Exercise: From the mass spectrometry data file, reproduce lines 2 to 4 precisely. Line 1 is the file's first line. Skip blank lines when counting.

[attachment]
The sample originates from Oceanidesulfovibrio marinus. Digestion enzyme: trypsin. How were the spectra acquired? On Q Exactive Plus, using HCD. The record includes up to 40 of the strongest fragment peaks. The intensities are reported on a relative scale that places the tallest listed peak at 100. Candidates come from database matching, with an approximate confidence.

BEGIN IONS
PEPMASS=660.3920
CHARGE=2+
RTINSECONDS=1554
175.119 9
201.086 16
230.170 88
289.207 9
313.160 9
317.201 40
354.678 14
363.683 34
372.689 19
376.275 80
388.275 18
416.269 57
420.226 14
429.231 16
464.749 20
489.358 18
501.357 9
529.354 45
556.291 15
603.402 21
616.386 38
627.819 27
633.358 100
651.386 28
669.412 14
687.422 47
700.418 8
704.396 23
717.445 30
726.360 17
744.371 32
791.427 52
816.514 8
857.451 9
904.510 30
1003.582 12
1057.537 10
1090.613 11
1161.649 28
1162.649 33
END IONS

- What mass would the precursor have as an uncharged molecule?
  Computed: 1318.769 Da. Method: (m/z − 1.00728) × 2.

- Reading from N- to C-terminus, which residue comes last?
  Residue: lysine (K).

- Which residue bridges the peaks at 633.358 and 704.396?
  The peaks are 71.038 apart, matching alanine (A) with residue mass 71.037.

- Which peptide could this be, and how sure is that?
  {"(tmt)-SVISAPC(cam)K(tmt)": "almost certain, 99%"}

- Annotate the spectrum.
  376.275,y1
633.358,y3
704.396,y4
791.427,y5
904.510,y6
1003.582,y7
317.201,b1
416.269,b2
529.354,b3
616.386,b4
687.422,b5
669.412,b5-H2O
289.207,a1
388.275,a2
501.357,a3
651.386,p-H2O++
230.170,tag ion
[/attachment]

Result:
BEGIN IONS
PEPMASS=660.3920
CHARGE=2+